“Contagion: As the Rouble Plunges, Central Asia Feels the Pain”
The Economist, January 17-23, 2015, p.38
“Russia’s economic crunch and a falling rouble—a consequence, exacerbated by economic mismanagement, of sharply lower global oil prices—worry millions of Central Asians who depend on relatives working in the former imperial power to send money home. According to the World Bank, remittances are equivalent to a third of GDP in Kyrgyzstan and almost half in Tajikistan. As the Russian currency sinks, the amount guest workers are able to remit, usually in dollars, falls too. Remittances to Uzbekistan fell by 9% in the third quarter of 2014 compared with a year earlier, according to central-bank statistics in Russia. One analyst believes remittances to Tajikistan are a fifth lower than a year earlier. … As for Central Asian labourers in Russia, some of their leaders expect about a quarter to return home. The prospect of hundreds of thousands of unemployed young men flooding these weak states should terrify Central Asia’s graft-prone governments, which do little to create jobs and rely on emigration to ease social pressures. In 2009, in the previous financial crisis, remittances to Kyrgyzstan fell by 28% and men returned home. That set the scene a few months later for the violent overthrow of the country’s elected president-turned-dictator, Kurmanbek Bakiyev.”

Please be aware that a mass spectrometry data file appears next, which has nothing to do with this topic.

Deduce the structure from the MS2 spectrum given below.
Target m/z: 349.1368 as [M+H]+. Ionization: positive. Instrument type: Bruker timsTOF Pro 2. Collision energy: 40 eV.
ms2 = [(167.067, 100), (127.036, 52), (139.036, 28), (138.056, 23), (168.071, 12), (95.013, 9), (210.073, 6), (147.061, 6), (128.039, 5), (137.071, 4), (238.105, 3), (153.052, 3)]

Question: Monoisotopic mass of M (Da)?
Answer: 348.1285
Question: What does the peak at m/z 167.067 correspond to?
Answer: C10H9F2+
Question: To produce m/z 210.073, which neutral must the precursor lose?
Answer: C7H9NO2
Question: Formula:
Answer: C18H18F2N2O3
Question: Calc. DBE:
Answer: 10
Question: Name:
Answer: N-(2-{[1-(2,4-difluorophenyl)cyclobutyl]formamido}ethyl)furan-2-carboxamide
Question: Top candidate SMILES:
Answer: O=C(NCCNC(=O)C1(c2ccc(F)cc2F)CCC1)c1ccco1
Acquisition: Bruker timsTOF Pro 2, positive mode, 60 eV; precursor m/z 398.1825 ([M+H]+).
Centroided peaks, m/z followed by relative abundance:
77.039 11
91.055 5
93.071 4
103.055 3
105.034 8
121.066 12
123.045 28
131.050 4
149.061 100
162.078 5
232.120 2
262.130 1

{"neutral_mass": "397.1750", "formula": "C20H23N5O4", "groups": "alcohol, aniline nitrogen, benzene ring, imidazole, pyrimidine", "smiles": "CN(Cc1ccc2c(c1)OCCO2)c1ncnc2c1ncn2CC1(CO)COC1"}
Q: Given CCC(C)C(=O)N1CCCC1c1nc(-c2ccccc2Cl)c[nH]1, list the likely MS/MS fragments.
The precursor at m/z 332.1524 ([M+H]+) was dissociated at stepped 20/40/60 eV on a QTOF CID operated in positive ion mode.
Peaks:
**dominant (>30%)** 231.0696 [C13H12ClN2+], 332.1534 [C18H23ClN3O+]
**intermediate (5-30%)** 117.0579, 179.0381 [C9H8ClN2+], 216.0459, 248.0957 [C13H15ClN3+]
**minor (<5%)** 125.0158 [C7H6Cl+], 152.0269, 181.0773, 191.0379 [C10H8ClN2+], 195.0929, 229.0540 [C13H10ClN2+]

Quickie analysis: When Russia sneezes, Central Asians catch a cold. How bad the cold will be this time remains to be seen.